St. Titus, Bishop & Confessor – Pr. Faugstad sermon
Text: Titus 2:11-15
In Christ Jesus, whose abundant grace covers all our sin, dear fellow redeemed:
Back in the 1930s, a prominent Lutheran pastor in Germany coined the term “cheap grace.” He didn’t apply the term to God, as though God were giving something second rate to sinners. He applied it to Christians, to those who use grace as a cover up for sin, who care very little about repenting of their sin and amending their lives. They are like spoiled children who expect their overindulgent parents to bail them out no matter what trouble they get into. Grace to them has become so common, so expected, that they hardly value it anymore. It has become cheap.
The Christians in Corinth were guilty of looking at grace in this way. The Corinthian congregation was marked by all sorts of divisions. Some minimized grace and taught that the Old Testament civil and ceremonial laws needed to be kept for salvation. Others used grace as a license to sin and boasted about having Christian freedom even in areas that went against the Commandments of God. The Apostle Paul rebuked them for abusing God’s grace in these ways. We have this rebuke in his First Letter to the Corinthians.
We also have a Second Letter to the Corinthians, a follow up to some of the issues Paul had raised. In this letter, he mentioned a visit of his co-worker Titus to the congregation. Titus, who we remember today, was a Gentile man who accompanied Paul and Barnabas to Jerusalem before they set out on their missionary journeys (Gal. 2:1). He was a trusted associate of Paul’s, so Paul sent him to guide and teach the Corinthian congregation.
When he arrived, Titus learned how strongly Paul’s Letter had affected the people. The congregation received Titus “with fear and trembling” (2Co. 7:15). They were not so much afraid of Paul’s messenger as they were of Paul’s message. They did not want to be found outside of God’s grace.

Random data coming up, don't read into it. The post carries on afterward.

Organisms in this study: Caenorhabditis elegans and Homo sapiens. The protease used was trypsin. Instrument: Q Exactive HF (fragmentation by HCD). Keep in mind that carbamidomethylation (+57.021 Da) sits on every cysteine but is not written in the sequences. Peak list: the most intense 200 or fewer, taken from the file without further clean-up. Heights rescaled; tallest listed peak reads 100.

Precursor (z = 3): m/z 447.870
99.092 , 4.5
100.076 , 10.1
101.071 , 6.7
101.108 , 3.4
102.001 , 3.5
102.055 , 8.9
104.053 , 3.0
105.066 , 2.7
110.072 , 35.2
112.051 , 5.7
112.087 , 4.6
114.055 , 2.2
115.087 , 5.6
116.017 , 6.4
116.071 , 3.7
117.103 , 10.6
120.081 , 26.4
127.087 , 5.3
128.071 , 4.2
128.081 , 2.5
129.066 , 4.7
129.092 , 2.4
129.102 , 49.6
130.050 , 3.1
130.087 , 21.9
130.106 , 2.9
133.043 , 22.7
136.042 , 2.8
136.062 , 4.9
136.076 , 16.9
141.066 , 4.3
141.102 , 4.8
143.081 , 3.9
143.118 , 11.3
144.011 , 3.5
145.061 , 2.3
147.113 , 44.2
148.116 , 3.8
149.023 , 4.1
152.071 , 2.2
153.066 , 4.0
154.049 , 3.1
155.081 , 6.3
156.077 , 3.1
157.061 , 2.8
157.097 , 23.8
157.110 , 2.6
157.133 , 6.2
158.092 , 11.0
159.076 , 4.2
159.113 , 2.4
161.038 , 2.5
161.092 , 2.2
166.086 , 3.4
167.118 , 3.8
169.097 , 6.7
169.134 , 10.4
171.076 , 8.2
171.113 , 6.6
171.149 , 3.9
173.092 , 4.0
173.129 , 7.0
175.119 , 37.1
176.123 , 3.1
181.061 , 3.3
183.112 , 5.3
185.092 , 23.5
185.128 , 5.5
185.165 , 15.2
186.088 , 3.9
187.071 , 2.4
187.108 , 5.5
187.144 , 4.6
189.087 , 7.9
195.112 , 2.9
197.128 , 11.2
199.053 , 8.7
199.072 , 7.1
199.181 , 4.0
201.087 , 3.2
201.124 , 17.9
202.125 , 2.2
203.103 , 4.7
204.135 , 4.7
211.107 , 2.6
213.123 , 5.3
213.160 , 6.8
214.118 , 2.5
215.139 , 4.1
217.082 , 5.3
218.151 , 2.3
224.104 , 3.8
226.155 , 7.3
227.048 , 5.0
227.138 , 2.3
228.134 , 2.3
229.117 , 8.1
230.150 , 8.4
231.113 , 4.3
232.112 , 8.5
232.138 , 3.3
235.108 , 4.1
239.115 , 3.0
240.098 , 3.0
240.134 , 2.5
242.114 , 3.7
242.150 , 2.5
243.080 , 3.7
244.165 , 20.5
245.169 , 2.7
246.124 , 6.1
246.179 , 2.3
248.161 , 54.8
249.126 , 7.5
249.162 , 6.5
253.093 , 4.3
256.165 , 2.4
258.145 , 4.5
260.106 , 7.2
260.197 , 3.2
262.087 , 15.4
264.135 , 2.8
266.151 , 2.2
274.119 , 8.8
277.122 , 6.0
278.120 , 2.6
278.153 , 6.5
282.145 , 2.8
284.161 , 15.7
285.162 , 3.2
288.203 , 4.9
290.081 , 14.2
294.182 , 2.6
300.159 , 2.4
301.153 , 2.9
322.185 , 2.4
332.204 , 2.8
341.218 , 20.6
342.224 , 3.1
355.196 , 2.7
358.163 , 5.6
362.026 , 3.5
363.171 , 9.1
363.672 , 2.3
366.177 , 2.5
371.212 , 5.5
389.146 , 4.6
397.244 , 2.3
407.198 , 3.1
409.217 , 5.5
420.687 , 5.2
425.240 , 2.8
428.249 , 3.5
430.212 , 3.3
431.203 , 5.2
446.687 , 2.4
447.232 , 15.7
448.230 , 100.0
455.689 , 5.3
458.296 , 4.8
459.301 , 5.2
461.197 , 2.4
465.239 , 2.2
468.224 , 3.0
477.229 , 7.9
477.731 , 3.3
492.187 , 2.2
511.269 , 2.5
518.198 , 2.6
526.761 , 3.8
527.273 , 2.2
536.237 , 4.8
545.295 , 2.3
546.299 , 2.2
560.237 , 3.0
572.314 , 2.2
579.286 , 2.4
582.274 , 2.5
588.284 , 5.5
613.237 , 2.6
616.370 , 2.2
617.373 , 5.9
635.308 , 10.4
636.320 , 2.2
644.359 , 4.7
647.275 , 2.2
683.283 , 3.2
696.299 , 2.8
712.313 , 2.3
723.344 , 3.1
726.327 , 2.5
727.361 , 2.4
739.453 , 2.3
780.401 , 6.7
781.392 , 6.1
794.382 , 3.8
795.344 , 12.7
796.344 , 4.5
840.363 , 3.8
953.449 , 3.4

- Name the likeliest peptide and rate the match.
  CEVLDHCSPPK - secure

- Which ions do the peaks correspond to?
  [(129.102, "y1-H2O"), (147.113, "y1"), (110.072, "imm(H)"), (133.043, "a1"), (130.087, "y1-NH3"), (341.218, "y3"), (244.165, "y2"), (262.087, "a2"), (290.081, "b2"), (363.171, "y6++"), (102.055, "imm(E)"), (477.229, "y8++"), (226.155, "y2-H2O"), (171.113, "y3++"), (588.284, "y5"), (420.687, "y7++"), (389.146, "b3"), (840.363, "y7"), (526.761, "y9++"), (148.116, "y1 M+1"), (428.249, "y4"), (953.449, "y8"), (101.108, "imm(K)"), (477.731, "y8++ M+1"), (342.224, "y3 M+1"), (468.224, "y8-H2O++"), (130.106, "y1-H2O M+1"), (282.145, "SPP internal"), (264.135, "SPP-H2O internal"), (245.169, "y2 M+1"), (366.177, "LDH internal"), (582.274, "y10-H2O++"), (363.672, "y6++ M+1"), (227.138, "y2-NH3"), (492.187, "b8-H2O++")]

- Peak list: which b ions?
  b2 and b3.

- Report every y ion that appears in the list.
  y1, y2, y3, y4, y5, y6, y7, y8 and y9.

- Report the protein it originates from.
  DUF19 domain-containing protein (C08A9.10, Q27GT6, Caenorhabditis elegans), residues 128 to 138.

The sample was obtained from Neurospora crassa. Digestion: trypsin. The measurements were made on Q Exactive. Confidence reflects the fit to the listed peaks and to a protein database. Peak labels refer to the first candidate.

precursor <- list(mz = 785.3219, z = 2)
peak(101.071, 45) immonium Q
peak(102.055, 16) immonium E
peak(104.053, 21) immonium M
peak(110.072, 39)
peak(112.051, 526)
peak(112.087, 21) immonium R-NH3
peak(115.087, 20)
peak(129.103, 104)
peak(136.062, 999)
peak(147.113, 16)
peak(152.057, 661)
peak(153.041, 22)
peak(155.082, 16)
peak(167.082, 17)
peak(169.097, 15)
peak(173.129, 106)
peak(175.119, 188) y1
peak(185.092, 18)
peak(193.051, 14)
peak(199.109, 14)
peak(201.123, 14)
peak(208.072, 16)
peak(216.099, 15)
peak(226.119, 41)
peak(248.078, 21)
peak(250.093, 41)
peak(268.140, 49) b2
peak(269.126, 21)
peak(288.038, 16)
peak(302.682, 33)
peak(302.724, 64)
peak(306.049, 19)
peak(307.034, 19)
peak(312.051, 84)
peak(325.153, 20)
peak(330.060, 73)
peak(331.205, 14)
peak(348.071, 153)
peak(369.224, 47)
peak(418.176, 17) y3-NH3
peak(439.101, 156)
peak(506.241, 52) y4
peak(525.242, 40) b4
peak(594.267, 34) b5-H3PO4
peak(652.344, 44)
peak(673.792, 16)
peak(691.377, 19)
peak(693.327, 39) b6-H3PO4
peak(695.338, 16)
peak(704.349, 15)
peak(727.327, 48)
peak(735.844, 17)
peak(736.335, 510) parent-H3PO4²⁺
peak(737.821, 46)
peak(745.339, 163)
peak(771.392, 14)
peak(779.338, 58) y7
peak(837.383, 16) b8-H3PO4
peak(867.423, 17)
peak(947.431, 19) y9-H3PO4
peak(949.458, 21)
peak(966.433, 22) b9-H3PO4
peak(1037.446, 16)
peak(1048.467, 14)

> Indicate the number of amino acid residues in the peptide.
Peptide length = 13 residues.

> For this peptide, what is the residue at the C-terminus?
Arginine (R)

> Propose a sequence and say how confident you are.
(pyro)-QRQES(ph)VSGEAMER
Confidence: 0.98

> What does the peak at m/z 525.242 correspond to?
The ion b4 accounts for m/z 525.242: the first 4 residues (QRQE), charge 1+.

This same concern should be in the mind and heart of every Christian. We should want nothing more than to remain in God’s grace. But how can we be sure we will? We have been taught since our youth that grace has nothing to do with us. It is God’s undeserved love for us. Since it comes from God, there is nothing I can do to make sure I stay in it, is there?
It is certainly true that grace is a gift from God to us. We can’t earn it, and we don’t deserve it. Ephesians 2:8-9 says, “For by grace you have been saved through faith. And this is not your own doing; it is the gift of God, not a result of works, so that no one may boast.” Grace means we owe nothing to God for our salvation. It is not a loan that we have to pay back by our good works or any other sacrifice. Grace is freely given. It reflects the love of the Giver and not the worthiness of the receiver (Rom. 5:8).
Grace does not cost us anything, but it did cost Jesus. The Apostle Peter describes the price of our ransom. It was “not with perishable things such as silver or gold, but with the precious blood of Christ” (1Pe. 1:18-19). Jesus paid for our salvation by the shedding of His holy blood. He suffered the torments of hell and death on a cross to save us. That was the cost of His grace. Grace is G-R-A-C-E: God’s Riches At Christ’s Expense.
Such a deep love, such faithfulness toward sinners demands some response, doesn’t it? Think about if your reckless or negligent behavior caused millions of dollars of damage, and someone stepped up to pay the price. How would you react? Or how about if someone took care of your significant credit card debt or the debt on your property? You would be totally humbled. You would feel indebted to that generous individual for the rest of your life. I imagine you would want to live a life worthy of the gift.